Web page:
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TU Law professor published in world’s top medical journal

Matt Lamkin is an associate professor of law at TU Law.

Should doctors be asked to report to health insurers when patients aren’t following their treatment plans?  Writing in the New England Journal of Medicine – the top medical journal in the world – TU College of Law Associate Professor Matt Lamkin addresses workplace “wellness” programs that tie the cost of employees’ insurance to their health behaviors. Under these insurance plans, employees with chronic conditions like diabetes and high blood pressure can see their insurance costs rise by thousands of dollars if they fail to follow their doctors’ instructions. Lamkin writes that although these programs seek to reduce health care costs by improving employees’ health – both of which are worthy goals – they can also come with hidden costs.

“Requiring physicians to report their patients’ noncompliance to insurers can threaten the trust that a productive doctor-patient relationship depends on,” Lamkin said.  “If a patient knows that a negative report from her physician will cause her insurance costs to skyrocket, she may be less honest with her doctor about her health behaviors.”

Professor Lamkin joined The University of Tulsa College of Law in 2013.  Prior to entering academia, he served as a policy advisor to the mayor of Indianapolis, an attorney at one of the world’s largest law firms and a fellow at Stanford University’s Center for Law and the Biosciences.

You can read the article, “Physician as Double Agent: Conflicting Duties Arising from Employer-Sponsored Wellness Programs,” at the New England Journal of Medicine.

Law students partner with Energy Bar Association to produce Energy Law Journal

The latest issue of The Energy Law Journal (ELJ), produced by students at The University of Tulsa College of Law and members of The Energy Bar Association, is now available online. It includes an article written by a TU College of Law student Taylor Moult titled, “Haphazard Federal Rulemaking Meets Judicial Review: Ballast Water Regulation Receives No Deference to Agency Interpretation.”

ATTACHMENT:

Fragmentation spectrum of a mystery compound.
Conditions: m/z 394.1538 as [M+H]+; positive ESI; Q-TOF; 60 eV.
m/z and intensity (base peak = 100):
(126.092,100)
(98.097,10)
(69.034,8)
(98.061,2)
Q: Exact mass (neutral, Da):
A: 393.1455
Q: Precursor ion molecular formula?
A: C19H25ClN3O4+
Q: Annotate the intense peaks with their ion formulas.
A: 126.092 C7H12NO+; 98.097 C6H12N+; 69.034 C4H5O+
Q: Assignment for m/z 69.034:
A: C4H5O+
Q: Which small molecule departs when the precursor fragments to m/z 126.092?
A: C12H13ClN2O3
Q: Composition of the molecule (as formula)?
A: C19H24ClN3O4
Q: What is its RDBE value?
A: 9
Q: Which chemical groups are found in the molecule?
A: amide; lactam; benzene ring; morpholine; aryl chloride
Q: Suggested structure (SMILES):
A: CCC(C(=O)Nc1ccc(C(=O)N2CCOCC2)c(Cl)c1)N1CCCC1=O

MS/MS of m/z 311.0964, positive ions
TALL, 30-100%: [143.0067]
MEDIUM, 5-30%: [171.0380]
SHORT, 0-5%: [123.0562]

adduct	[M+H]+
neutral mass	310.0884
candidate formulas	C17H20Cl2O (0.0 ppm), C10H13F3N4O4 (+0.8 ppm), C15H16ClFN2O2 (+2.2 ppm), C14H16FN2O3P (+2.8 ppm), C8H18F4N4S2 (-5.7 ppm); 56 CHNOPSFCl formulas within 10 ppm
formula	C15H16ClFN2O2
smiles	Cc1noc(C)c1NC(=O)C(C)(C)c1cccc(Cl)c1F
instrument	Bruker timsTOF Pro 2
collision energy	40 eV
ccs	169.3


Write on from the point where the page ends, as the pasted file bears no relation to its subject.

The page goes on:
ELJ is a peer-reviewed legal publication that provides insightful, thought-provoking, relevant commentary on current issues involving federal and state regulatory and energy topics. Contributors include leading practitioners, key officials of federal and state regulatory agencies, federal judges and scholars.

Read the latest Energy Law Journal here.

According to Robert Butkin, law professor and director of the Sustainable Energy and Resource Law (SERL) program at TU, recent topics have included national and international energy and environmental policy, legal and regulatory issues, the relationship between federal and state regulatory systems and new developments in the regulation of oil and gas production in oil-producing states.

Created by the Energy Bar Association (EBA) and first published in 1980, ELJ’s readership includes more than 2,000 subscribers, who are leading practitioners, policymakers and academics from all other the world. The journal is published twice a year.

In 1986, a partnership was established between ELJ’s governing board and The University of Tulsa College of Law under which TU law students edit the publication. This successful partnership, now spanning more than three decades, has enabled hundreds of TU Law students to work closely with leading practitioners and government officials in the energy industry and has exposed students to cutting-edge policy and legal issues.

Learn more about TU Law’s two journals here.

The EBA board sets high standards for inclusion in the journal; and in the last five years, 13 TU law students have had articles selected for publication — a testament to their high-caliber work. The ELJ professional editors contribute to the students’ understanding by presenting at an annual workshop on energy law and policy for incoming ELJ members, and the professional board also provides funding to enable an ELJ student to serve as an intern on the staff of a congressman or senator who serves on an energy or environmental committee.

Students who have served on the journal have pursued successful career paths in the fields of energy and environmental law.  Recent ELJ alumni include an attorney with a major independent oil company in Tulsa, the director of energy policy with the National Association of Manufacturers, an assistant attorney general of Oklahoma working in the fields of energy and public utility regulation, and a staff attorney for the Environmental Defense Fund. This academic year, 25 2L (second year) law students have elected to join the ELJ which is more than one-fourth of the entire class.